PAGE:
I have news for you:
I am going to give birth to a chickpea.
I’m not actually kidding. I’m pregnant, due in May, and I have blood tests that prove that the person growing inside me will come out with a can opener in his or her tiny little hand, because instead of breast milk, this baby will only be eating chickpea salad. At least, that’s the trend thus far.
I know. I should have told you earlier.
But it was so boring early on, in the food department: Toast. Saltine crackers. Cereal. More toast. More crackers. More cereal. Rice pudding. Saltines in bed. Saltines on the sheets, and in my husband’s hair. Dog jumping on the bed, snorting saltine dust. Toast.
Around here, you’ve seen an awful lot of desserts recently, if you hadn’t noticed. That’s because meat and I have not been friends. In fact, food and I have not been great friends, and for me, that’s sad. I thought I’d never meet a Bolognese I didn’t like, but I did, twice, and I can’t talk about it yet.
But all that nonsense seems to be over, finally. (Whoever said nausea ends at 12 weeks is full of shit. Try 15.)
But back to beans.
If they’re at all gussied up, I can down a can of chickpeas – garbanzo beans, whatever you want to call them – in a single sitting. Like now, at 10:17 a.m, when I’ve already had a piece of toast, an egg, and a smoothie for breakfast. In fact, I’m beginning to consider myself something of a chickpea salad expert.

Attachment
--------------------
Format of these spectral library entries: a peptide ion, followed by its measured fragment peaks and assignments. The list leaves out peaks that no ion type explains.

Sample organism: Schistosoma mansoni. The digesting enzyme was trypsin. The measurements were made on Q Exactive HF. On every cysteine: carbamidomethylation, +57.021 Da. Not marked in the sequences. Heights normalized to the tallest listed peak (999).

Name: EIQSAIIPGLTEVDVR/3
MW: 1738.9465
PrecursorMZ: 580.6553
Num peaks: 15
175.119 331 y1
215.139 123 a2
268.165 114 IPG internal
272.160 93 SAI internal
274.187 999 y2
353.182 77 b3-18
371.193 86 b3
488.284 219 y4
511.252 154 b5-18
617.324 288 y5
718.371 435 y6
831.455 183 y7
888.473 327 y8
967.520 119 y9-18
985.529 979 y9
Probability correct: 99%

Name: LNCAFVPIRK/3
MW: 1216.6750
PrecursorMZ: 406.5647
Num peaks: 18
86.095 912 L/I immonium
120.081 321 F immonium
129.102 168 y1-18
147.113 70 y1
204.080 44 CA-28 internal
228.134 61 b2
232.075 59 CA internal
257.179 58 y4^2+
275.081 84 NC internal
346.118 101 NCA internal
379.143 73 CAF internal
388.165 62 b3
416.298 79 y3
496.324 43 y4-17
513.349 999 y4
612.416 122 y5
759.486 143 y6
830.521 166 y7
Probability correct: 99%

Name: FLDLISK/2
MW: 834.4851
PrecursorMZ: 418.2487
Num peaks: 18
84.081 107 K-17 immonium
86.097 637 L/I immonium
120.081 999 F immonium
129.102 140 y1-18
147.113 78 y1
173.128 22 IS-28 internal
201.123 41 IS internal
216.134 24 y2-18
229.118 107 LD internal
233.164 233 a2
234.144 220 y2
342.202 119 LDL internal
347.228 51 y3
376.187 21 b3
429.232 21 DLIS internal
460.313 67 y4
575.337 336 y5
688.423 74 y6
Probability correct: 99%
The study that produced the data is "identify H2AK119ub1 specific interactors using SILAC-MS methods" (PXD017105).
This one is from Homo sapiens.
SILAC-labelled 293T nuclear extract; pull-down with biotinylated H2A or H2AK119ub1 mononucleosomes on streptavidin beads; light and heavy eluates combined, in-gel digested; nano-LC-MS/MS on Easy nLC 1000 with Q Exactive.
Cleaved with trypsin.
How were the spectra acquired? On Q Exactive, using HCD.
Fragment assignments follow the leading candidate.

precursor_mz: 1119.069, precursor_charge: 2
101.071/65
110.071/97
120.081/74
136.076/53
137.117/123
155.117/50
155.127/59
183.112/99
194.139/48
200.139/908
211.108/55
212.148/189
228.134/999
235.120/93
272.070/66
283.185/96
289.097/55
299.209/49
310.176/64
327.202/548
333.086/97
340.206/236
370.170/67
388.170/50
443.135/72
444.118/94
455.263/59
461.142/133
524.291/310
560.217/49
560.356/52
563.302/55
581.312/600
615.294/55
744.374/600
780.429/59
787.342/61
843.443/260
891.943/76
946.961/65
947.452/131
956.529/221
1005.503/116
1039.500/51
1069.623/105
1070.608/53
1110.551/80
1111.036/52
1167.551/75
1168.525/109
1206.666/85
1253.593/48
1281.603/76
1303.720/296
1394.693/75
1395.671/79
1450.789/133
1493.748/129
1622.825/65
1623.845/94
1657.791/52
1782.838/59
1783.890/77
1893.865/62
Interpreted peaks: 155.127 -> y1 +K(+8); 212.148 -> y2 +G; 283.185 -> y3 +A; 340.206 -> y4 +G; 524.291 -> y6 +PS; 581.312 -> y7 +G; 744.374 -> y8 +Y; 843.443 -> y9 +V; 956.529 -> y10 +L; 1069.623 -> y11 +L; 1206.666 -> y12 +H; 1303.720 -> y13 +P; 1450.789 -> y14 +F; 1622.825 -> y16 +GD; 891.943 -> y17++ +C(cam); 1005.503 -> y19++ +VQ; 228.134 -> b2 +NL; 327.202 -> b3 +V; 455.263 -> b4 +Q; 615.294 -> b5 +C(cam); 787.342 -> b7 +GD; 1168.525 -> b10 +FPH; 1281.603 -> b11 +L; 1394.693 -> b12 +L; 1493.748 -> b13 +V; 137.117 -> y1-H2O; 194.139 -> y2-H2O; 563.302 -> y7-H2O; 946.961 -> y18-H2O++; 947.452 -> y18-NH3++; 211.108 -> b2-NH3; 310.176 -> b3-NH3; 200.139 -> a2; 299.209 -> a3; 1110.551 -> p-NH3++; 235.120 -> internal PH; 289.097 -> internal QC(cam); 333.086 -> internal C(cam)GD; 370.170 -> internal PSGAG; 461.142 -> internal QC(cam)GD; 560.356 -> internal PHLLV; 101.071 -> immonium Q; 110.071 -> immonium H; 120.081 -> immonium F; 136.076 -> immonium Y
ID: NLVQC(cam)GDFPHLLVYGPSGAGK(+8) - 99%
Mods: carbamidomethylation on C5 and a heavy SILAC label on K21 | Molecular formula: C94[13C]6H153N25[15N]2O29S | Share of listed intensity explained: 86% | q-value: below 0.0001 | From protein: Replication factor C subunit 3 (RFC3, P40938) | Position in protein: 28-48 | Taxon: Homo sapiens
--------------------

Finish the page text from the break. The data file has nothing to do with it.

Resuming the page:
Let me enlighten you.
The average chickpea salad takes four to six minutes to make. This takes into consideration my simplest version (and the one I make most often), which takes just under one minute, if I can find the can opener quickly – it’s just chickpeas, olive oil, lemon juice, salt and pepper – and the luxe version, which requires boiling water for some sort of grain, chopping herbs, and getting out a proper bowl and perhaps, in a moment of leisure, a napkin.
But yes, on average, I’d say four to six minutes. The version that was in the bowl in front of me just moments ago was a good proxy of my typical mid-morning snack. I mixed a can of rinsed, drained chickpeas with chopped cucumber, cilantro, and olives, plus the juice of half a Meyer lemon and some olive oil, salt and pepper. I crumbled in a handful of goat cheese, and stirstirstirred until it melted into a dressing, which meant chickpea salad bound by a silky white sauce that really probably wasn’t meant to fall into the little indentation between the space key and the raised framing on my Mac laptop. (No, silly, that’s for your thumb.)
The most exotic salad, thus far, was very misleading. I went to a party recently where we were all instructed to bring a favorite dish from childhood. Tea brought tuna noodle casserole (with peas, of course). Shauna made tomato soup, updated with chipotle peppers and red lentils. Traca brought homemade salted peanut butter caramel ice cream, and a chocolate version made with coconut milk, which must have been meant as a stand-in for ice cream in general, unless I missed that her mother is related to Martha Stewart. Barbara brought Oreos and milk, and Megan (I think!) brought rice krispy treats. (Just try spelling that with a “c.”)